The primary analysis of ZUMA-1 demonstrated positive results, Neelapu said, with an ORR of 82% and a CR rate of 54% after a single infusion of axi-cel. The treatment had a manageable safety profile as well: grade ≥ 3 cytokine release syndrome [CRS] and neurologic events were generally reversible and reported in 13% and 28% of patients, respectively. “At a median follow-up of 8.7 months, 44% of patients in ZUMA-1 had an ongoing response,” Neelapu indicated.

The study population included patients with refractory DLBCL (n = 77), transformed follicular lymphoma, or primary mediastinal large B cell lymphoma (total n = 24) were enrolled. Patients were treated with cyclophosphamide (500 mg/m2) plus fludarabine (30 mg/m2) for 3 days to condition the body prior to treatment with 2x106 CAR+ cells/kg.

“While the CAR T product was successfully manufactured in 99% of enrolled patients, only 91% received the infusion,” Neelapu said. Eligibility criteria included: The primary endpoint was ORR and secondary endpoints included duration of response (DOR), overall survival (OS), and incidence of AEs. A key exploratory endpoint was to investigate the mechanisms of resistance using posttreatment tumor biopsies obtained at time of relapse or progression.

“To date, no patients have been lost to follow-up, and all patients who are alive remain in disease and survival follow-up,” Neelapu told the audience.

Following analysis of results from the trial, at a data cut-off date of August 11, 2017, which was a 15.4-month follow-up, the best ORR was 82%, with a CR of 58%. Neelapu noted that patients who had a PR at the first tumor assessment (which was 1 month postinfusion) ended up with a CR up to 15 months postinfusion, without need for additional treatment. ‘The median time for conversion from PR to CR was 64 days (range, 49-424).

Overall DOR was 11.1 months (range, 3.9-not reached), CR was not reached, and PR was 1.9 months (range, 1.4-2.1). “Forty-three percent of phase 1 patients have an ongoing CR at 24 months,” he said. The following are the 15.4-month survival updates from the study: With respect to AEs, Neelapu said that 95% of patients had grade 3 or higher AEs (43% serious adverse events, SAEs) in the primary analysis, which increased to 97% in the updated analysis (46% SAEs). Grade 3 or higher CRS was noted in 13% of patients following the primary analysis, and 12% with the update; 28% of patients experienced neurologic toxicities at the point of the primary analysis, which increased to 31% by the time of the current updated analysis. Grade 5 AEs were also documented in a small proportion of patients.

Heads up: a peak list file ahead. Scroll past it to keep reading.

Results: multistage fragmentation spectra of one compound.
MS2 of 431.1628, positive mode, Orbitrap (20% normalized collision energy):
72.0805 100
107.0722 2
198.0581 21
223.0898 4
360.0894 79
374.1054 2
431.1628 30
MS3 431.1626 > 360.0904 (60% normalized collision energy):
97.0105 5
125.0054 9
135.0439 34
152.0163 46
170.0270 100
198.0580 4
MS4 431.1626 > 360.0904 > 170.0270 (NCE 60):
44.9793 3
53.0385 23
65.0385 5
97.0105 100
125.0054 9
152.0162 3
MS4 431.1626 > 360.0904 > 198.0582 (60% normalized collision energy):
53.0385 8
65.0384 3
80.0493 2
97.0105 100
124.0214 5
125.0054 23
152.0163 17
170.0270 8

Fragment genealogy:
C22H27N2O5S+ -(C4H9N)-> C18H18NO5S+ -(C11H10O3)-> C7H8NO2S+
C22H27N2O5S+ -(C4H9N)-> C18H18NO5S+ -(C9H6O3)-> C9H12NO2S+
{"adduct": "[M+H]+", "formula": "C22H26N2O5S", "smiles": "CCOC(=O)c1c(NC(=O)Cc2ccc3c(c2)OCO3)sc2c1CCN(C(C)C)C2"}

Further, infections were the most common new-onset treatment-emergent SAEs at 6 months, but were resolved by the time of data cut off in August.

Biomarker clues were investigated by the ZUMA-1 researchers and they identified several serum biomarkers associated with neurologic events and CRS of grade 3 or higher (including IL-6, IL-10, IL-15, IL-2Rα, and granzyme B). IL-2, granulocyte–macrophage colony-stimulating factor, and ferritin, were significantly associated only with neurologic events of grade 3 or higher.

Based on these findings that were presented, Neelapu concluded that while a median DOR or OS had not been reached, durable response was observed in both patients who had detectable persistent CAR-T cells and those who did not, which he said could be attributed to CD19 loss or immune checkpoint activation, according to some preliminary observations by the study group.

Reference
  1. Schuster SJ, Bishop MR, Tam CS, et al. Aggressive lymphoma (diffuse large B-cell and other aggressive B-cell non-Hodgkin lymphomas)—results from prospective clinical trials: immune-based therapeutic approaches. In: Proceedings from the 59th Annual Meeting and Exposition of the American Society of Hematology; December 9-12, 2017; Atlanta, GA. Abstract 577.
  2. Neelapu SS, Locke FL, Bartlett NL, et al. Aggressive lymphoma (diffuse large B-cell and other aggressive B-cell non-Hodgkin lymphomas)—results from prospective clinical trials: immune-based therapeutic approaches. In: Proceedings from the 59th Annual Meeting and Exposition of the American Society of Hematology; December 9-12, 2017; Atlanta, GA. Abstract 578.
  3. Neelapu SS, Locke FL, Bartlett NL, et al. Axicabtagene ciloleucel CAR T-cell therapy in refractory large B-cell lymphoma [published online December 10, 2017]. N Engl J Med. doi: 10.1056/NEJMoa1707447.